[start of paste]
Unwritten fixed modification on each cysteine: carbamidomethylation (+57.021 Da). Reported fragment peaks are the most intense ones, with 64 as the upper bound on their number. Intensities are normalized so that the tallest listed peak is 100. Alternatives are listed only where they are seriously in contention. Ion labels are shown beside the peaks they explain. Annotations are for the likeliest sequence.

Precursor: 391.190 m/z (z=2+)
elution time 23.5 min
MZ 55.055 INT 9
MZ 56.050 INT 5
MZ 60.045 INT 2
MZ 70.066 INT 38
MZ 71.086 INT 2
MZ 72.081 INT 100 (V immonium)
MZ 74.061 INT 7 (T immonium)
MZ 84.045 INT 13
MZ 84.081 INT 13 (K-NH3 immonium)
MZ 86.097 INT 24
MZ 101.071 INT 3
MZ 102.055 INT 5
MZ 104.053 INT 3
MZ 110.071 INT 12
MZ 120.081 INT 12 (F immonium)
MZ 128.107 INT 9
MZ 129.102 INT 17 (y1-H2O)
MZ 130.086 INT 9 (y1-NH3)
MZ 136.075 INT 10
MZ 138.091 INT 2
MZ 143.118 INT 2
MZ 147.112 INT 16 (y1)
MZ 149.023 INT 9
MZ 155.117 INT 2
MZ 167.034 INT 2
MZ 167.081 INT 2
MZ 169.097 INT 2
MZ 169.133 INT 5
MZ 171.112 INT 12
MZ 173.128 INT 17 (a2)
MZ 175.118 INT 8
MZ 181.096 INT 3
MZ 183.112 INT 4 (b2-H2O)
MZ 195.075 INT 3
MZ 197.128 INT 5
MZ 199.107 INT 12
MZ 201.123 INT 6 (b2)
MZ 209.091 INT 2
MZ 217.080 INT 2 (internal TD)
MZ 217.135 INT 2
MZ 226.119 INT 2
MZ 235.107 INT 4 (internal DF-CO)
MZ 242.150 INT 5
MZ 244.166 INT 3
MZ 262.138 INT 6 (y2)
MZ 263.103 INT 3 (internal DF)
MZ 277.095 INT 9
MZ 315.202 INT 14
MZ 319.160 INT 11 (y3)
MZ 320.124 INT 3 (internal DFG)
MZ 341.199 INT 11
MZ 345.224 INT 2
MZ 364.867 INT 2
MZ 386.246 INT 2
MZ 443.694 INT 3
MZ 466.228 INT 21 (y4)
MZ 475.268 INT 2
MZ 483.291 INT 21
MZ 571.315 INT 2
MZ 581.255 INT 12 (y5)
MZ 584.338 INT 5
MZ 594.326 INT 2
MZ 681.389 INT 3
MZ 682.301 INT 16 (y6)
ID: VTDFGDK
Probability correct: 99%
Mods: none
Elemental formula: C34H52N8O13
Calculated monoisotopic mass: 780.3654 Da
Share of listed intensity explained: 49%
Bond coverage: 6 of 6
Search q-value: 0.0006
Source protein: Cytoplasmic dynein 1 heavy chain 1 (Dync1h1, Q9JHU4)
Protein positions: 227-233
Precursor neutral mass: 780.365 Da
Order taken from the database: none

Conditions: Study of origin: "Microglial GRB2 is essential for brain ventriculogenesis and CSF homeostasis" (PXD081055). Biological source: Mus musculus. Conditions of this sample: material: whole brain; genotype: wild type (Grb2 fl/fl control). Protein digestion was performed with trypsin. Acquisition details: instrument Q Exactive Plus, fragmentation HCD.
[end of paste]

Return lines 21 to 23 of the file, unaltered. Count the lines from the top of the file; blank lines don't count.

MZ 130.086 INT 9 (y1-NH3)
MZ 136.075 INT 10
MZ 138.091 INT 2